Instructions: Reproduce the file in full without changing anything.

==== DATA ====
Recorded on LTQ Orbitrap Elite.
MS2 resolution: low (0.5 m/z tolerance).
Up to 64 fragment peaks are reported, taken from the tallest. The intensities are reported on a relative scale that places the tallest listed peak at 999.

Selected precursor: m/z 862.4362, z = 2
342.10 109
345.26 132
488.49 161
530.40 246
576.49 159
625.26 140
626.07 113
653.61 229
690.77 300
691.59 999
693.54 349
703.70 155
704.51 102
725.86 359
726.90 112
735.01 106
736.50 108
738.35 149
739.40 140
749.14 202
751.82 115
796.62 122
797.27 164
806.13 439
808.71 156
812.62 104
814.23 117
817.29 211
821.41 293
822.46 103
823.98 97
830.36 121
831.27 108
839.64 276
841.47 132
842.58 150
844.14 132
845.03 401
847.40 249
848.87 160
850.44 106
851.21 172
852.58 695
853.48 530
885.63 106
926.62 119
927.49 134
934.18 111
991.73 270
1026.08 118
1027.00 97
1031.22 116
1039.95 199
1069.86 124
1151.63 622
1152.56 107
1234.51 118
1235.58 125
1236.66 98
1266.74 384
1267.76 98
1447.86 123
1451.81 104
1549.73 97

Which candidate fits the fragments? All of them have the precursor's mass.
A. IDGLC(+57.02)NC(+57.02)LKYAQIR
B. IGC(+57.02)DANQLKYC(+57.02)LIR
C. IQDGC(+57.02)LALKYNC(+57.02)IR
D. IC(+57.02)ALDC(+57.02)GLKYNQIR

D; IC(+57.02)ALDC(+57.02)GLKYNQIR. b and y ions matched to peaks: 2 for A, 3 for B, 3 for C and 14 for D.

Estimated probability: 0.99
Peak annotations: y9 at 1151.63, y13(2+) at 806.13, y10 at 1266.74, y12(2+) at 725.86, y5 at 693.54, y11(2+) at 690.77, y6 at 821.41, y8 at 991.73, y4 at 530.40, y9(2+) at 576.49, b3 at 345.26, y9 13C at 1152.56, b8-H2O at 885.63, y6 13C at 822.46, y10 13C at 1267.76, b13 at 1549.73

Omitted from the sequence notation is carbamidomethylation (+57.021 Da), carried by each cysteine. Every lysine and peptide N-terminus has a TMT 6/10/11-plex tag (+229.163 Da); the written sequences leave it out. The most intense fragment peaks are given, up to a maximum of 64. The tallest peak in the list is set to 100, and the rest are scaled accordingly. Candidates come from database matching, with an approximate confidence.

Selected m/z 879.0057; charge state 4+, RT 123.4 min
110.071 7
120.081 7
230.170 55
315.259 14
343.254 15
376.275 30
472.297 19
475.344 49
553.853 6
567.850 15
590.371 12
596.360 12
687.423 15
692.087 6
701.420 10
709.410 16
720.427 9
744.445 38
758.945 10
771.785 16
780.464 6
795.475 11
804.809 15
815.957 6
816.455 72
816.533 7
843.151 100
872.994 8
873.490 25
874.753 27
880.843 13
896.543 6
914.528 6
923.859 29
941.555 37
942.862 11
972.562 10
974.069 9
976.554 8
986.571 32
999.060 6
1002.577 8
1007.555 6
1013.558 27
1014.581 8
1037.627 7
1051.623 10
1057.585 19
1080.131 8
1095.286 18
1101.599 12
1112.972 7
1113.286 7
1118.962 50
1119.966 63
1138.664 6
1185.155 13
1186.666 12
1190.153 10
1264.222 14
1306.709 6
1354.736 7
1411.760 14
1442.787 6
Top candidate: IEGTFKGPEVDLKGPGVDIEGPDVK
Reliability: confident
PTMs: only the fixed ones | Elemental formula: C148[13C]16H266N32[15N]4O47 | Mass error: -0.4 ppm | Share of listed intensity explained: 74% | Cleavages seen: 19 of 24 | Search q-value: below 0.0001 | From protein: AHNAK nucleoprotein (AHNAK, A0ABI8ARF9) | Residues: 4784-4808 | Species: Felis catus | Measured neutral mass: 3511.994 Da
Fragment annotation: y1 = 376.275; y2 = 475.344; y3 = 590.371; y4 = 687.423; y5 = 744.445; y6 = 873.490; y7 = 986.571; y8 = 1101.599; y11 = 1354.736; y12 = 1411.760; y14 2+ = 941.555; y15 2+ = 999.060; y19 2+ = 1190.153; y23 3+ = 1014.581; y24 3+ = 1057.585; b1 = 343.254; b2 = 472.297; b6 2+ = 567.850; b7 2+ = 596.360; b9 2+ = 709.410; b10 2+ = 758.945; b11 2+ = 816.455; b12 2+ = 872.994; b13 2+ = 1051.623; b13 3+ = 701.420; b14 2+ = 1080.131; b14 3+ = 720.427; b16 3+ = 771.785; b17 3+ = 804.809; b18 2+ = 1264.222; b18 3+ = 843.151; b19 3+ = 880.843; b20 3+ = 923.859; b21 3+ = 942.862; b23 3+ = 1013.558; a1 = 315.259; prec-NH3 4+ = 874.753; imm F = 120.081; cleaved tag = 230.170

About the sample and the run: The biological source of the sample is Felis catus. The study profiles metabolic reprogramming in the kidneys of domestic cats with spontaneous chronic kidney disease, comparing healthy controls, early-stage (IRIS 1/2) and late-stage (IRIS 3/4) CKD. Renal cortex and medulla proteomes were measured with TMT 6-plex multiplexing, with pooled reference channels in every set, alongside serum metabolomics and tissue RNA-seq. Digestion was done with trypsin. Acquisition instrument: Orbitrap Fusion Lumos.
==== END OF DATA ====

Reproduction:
Recorded on LTQ Orbitrap Elite.
MS2 resolution: low (0.5 m/z tolerance).
Up to 64 fragment peaks are reported, taken from the tallest. The intensities are reported on a relative scale that places the tallest listed peak at 999.

Selected precursor: m/z 862.4362, z = 2
342.10 109
345.26 132
488.49 161
530.40 246
576.49 159
625.26 140
626.07 113
653.61 229
690.77 300
691.59 999
693.54 349
703.70 155
704.51 102
725.86 359
726.90 112
735.01 106
736.50 108
738.35 149
739.40 140
749.14 202
751.82 115
796.62 122
797.27 164
806.13 439
808.71 156
812.62 104
814.23 117
817.29 211
821.41 293
822.46 103
823.98 97
830.36 121
831.27 108
839.64 276
841.47 132
842.58 150
844.14 132
845.03 401
847.40 249
848.87 160
850.44 106
851.21 172
852.58 695
853.48 530
885.63 106
926.62 119
927.49 134
934.18 111
991.73 270
1026.08 118
1027.00 97
1031.22 116
1039.95 199
1069.86 124
1151.63 622
1152.56 107
1234.51 118
1235.58 125
1236.66 98
1266.74 384
1267.76 98
1447.86 123
1451.81 104
1549.73 97

Which candidate fits the fragments? All of them have the precursor's mass.
A. IDGLC(+57.02)NC(+57.02)LKYAQIR
B. IGC(+57.02)DANQLKYC(+57.02)LIR
C. IQDGC(+57.02)LALKYNC(+57.02)IR
D. IC(+57.02)ALDC(+57.02)GLKYNQIR

D; IC(+57.02)ALDC(+57.02)GLKYNQIR. b and y ions matched to peaks: 2 for A, 3 for B, 3 for C and 14 for D.

Estimated probability: 0.99
Peak annotations: y9 at 1151.63, y13(2+) at 806.13, y10 at 1266.74, y12(2+) at 725.86, y5 at 693.54, y11(2+) at 690.77, y6 at 821.41, y8 at 991.73, y4 at 530.40, y9(2+) at 576.49, b3 at 345.26, y9 13C at 1152.56, b8-H2O at 885.63, y6 13C at 822.46, y10 13C at 1267.76, b13 at 1549.73

Omitted from the sequence notation is carbamidomethylation (+57.021 Da), carried by each cysteine. Every lysine and peptide N-terminus has a TMT 6/10/11-plex tag (+229.163 Da); the written sequences leave it out. The most intense fragment peaks are given, up to a maximum of 64. The tallest peak in the list is set to 100, and the rest are scaled accordingly. Candidates come from database matching, with an approximate confidence.

Selected m/z 879.0057; charge state 4+, RT 123.4 min
110.071 7
120.081 7
230.170 55
315.259 14
343.254 15
376.275 30
472.297 19
475.344 49
553.853 6
567.850 15
590.371 12
596.360 12
687.423 15
692.087 6
701.420 10
709.410 16
720.427 9
744.445 38
758.945 10
771.785 16
780.464 6
795.475 11
804.809 15
815.957 6
816.455 72
816.533 7
843.151 100
872.994 8
873.490 25
874.753 27
880.843 13
896.543 6
914.528 6
923.859 29
941.555 37
942.862 11
972.562 10
974.069 9
976.554 8
986.571 32
999.060 6
1002.577 8
1007.555 6
1013.558 27
1014.581 8
1037.627 7
1051.623 10
1057.585 19
1080.131 8
1095.286 18
1101.599 12
1112.972 7
1113.286 7
1118.962 50
1119.966 63
1138.664 6
1185.155 13
1186.666 12
1190.153 10
1264.222 14
1306.709 6
1354.736 7
1411.760 14
1442.787 6
Top candidate: IEGTFKGPEVDLKGPGVDIEGPDVK
Reliability: confident
PTMs: only the fixed ones | Elemental formula: C148[13C]16H266N32[15N]4O47 | Mass error: -0.4 ppm | Share of listed intensity explained: 74% | Cleavages seen: 19 of 24 | Search q-value: below 0.0001 | From protein: AHNAK nucleoprotein (AHNAK, A0ABI8ARF9) | Residues: 4784-4808 | Species: Felis catus | Measured neutral mass: 3511.994 Da
Fragment annotation: y1 = 376.275; y2 = 475.344; y3 = 590.371; y4 = 687.423; y5 = 744.445; y6 = 873.490; y7 = 986.571; y8 = 1101.599; y11 = 1354.736; y12 = 1411.760; y14 2+ = 941.555; y15 2+ = 999.060; y19 2+ = 1190.153; y23 3+ = 1014.581; y24 3+ = 1057.585; b1 = 343.254; b2 = 472.297; b6 2+ = 567.850; b7 2+ = 596.360; b9 2+ = 709.410; b10 2+ = 758.945; b11 2+ = 816.455; b12 2+ = 872.994; b13 2+ = 1051.623; b13 3+ = 701.420; b14 2+ = 1080.131; b14 3+ = 720.427; b16 3+ = 771.785; b17 3+ = 804.809; b18 2+ = 1264.222; b18 3+ = 843.151; b19 3+ = 880.843; b20 3+ = 923.859; b21 3+ = 942.862; b23 3+ = 1013.558; a1 = 315.259; prec-NH3 4+ = 874.753; imm F = 120.081; cleaved tag = 230.170

About the sample and the run: The biological source of the sample is Felis catus. The study profiles metabolic reprogramming in the kidneys of domestic cats with spontaneous chronic kidney disease, comparing healthy controls, early-stage (IRIS 1/2) and late-stage (IRIS 3/4) CKD. Renal cortex and medulla proteomes were measured with TMT 6-plex multiplexing, with pooled reference channels in every set, alongside serum metabolomics and tissue RNA-seq. Digestion was done with trypsin. Acquisition instrument: Orbitrap Fusion Lumos.